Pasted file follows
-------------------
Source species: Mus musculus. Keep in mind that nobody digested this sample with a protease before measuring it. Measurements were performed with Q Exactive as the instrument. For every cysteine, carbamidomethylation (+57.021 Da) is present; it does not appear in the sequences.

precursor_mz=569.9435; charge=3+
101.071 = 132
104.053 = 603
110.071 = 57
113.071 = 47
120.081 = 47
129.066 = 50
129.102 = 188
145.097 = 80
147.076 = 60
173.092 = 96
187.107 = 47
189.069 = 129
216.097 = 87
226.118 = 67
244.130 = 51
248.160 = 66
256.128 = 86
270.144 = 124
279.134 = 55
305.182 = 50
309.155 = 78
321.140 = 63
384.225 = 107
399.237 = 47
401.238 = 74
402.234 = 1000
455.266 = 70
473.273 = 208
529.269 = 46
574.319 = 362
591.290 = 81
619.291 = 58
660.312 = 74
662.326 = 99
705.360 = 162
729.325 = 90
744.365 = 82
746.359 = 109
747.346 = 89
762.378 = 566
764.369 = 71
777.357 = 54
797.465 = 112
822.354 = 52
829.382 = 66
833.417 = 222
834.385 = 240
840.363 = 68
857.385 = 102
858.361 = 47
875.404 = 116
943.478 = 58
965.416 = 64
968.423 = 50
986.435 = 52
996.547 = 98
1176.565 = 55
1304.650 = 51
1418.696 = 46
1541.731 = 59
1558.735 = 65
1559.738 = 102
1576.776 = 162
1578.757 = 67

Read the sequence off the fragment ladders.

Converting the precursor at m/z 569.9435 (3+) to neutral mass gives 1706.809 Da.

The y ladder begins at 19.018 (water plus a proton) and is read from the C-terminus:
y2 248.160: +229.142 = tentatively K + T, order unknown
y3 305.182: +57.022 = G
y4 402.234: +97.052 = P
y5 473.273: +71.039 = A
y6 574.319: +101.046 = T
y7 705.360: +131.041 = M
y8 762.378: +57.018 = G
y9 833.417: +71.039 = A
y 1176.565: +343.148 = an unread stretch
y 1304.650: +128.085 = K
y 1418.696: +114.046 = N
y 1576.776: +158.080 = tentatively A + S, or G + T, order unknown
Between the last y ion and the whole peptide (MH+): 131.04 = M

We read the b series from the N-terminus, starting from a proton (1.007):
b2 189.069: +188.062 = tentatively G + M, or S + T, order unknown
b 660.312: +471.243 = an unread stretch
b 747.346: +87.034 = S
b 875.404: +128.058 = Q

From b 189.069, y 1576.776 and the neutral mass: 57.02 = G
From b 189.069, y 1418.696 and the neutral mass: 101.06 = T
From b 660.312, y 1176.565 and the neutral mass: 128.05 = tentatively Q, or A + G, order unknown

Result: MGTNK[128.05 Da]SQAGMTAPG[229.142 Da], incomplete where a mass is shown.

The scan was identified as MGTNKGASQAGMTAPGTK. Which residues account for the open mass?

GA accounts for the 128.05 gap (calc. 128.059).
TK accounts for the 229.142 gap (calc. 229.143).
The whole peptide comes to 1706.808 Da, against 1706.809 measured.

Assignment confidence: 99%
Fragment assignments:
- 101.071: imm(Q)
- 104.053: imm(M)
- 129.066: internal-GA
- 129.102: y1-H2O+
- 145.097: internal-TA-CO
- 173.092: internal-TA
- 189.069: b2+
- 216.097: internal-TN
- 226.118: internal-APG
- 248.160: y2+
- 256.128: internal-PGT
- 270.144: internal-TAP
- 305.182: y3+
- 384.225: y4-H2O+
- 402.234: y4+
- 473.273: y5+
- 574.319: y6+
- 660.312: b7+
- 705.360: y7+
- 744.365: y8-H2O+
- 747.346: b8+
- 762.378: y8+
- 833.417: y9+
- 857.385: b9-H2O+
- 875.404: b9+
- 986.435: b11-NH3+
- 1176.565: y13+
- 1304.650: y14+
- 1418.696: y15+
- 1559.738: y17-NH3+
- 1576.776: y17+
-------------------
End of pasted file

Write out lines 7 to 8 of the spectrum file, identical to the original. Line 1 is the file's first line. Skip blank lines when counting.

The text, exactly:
120.081 = 47
129.066 = 50